How important is having a label to back you up today when you can just release your music on any sort of platform online? Are there any negative consequences to music being too readily available to fans?
– I can’t speak on behalf of all bands out there ofcourse but for us, having a lable like WHD is just a really good thing. The music business rely a lot on contacts,friends and networks of collaborative people. So when you are a beginning band and have not so much knowledge towards how to release music and promote it, having a lable helps out a lot. I think one of the negative consequences to music being too available online is that it robs away from the mystery of it. Instead of going to records store to search for new and exciting music with interesting cd covers and artwork, you just stream some playlist on Spotify.

I guess that today’s music climate makes it harder for a band to sell mega platinum. How do you tackle the fact that downloading has changed how people consume music?
– That’s probably true. I do my best to support the bands I like. I still by cd’s, merchandise and go to see the bands live. I have however also noticed that Vinyls are getting more and more sought after. So maybe people are starting to like to listen to music the old school way. Which is great.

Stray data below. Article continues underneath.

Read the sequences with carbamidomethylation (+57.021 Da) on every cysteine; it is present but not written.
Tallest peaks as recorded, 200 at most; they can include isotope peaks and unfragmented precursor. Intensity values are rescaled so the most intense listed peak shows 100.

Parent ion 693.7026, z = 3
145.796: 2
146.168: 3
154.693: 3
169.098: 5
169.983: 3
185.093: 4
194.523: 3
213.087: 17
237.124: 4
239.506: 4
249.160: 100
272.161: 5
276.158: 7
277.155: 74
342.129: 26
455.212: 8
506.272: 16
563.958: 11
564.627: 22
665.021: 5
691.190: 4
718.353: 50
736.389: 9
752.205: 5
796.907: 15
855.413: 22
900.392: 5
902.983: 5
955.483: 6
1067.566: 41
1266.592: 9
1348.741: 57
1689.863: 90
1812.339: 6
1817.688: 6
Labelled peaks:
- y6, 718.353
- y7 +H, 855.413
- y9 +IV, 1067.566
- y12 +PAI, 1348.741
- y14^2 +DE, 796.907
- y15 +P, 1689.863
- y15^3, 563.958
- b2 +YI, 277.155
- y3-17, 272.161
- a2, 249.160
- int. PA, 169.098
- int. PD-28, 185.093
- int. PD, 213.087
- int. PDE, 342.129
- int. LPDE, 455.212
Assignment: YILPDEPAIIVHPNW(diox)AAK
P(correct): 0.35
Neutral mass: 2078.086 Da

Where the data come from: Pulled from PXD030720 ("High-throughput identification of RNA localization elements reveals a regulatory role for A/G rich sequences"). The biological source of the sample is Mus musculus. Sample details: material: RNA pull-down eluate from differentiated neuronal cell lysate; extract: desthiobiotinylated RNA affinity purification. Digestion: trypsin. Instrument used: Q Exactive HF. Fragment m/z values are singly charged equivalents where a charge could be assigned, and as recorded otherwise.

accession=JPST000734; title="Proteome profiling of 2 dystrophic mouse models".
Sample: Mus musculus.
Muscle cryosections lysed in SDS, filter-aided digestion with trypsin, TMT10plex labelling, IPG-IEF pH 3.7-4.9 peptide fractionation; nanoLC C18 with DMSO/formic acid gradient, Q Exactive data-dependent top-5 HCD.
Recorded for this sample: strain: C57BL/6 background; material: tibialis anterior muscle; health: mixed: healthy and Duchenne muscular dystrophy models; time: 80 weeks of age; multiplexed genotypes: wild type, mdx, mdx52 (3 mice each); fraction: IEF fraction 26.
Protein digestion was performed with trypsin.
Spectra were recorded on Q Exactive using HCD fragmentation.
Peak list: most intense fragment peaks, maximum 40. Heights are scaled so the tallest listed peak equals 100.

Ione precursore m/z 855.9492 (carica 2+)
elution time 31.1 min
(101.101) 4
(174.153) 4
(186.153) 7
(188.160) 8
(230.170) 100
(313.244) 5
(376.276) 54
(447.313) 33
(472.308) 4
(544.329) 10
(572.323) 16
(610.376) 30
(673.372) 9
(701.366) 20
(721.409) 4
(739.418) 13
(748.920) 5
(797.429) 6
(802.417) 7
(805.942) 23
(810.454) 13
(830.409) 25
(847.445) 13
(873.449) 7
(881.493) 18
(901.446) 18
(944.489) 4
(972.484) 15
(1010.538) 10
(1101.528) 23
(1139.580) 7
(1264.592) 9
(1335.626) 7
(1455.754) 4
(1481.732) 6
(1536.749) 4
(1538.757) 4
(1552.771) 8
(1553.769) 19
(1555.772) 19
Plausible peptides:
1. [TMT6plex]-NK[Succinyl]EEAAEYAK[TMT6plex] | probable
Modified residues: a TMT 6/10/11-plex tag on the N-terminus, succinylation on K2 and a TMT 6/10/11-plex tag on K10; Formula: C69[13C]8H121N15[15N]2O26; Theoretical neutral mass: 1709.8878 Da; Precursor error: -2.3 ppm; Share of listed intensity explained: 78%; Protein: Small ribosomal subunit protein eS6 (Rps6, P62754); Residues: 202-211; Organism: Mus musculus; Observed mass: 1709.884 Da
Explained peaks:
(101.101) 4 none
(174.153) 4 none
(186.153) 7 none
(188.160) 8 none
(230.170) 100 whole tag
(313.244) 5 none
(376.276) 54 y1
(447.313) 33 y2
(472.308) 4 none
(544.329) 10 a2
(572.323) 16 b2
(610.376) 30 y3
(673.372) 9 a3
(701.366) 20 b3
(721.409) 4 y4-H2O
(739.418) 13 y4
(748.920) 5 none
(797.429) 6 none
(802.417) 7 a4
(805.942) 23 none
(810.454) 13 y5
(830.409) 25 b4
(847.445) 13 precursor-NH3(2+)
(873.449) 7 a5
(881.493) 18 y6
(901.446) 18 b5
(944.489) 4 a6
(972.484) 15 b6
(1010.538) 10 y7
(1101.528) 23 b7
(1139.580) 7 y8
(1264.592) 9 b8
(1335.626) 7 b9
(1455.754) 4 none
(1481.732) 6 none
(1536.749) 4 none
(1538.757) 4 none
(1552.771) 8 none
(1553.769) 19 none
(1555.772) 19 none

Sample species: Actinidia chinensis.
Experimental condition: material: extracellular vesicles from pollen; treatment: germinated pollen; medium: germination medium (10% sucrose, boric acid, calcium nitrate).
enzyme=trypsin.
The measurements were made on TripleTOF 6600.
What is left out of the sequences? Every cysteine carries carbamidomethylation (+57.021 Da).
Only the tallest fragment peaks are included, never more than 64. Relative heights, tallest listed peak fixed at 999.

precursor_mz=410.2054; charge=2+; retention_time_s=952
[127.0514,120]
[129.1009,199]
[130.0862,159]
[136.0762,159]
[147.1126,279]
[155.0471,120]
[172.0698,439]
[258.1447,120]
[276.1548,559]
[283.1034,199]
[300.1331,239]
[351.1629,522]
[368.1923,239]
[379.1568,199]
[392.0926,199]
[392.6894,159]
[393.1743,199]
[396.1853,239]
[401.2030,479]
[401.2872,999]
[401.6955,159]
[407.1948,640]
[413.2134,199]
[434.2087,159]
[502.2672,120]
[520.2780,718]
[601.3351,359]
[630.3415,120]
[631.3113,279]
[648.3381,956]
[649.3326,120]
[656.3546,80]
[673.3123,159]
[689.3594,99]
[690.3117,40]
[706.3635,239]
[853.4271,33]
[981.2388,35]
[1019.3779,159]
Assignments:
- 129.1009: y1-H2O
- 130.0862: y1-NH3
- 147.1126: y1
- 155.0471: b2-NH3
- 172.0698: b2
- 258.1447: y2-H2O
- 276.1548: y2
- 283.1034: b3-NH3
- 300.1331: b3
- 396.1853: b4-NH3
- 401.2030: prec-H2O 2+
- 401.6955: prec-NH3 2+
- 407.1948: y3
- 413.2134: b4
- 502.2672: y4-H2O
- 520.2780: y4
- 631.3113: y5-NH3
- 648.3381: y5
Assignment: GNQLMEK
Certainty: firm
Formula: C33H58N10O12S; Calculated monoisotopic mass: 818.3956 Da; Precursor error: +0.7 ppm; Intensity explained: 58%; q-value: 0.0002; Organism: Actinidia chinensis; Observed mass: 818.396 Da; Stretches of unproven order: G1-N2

Does nationality matter today when it comes to breaking big. What bands from your country do you predict will make it big internationally (apart from your own band)?
– In some cases yes, the nationallity makes a difference. I mean, at least for metal there are still countries that just does not leave it alone and wants to make a power statement by banning it from the stores and scenes or whatever. I watched this documentary about black metal where a one-mans-band from Iran went to open the Inferno Festival in Oslo and had to risk being put to jail when he came home again if they found out. Shit like that has to stop. Music should be as free as the free will man. But I guess since it’s art it has the power to change things and a lot of conservatives fears that. Even though it is mostly being used for a good cause.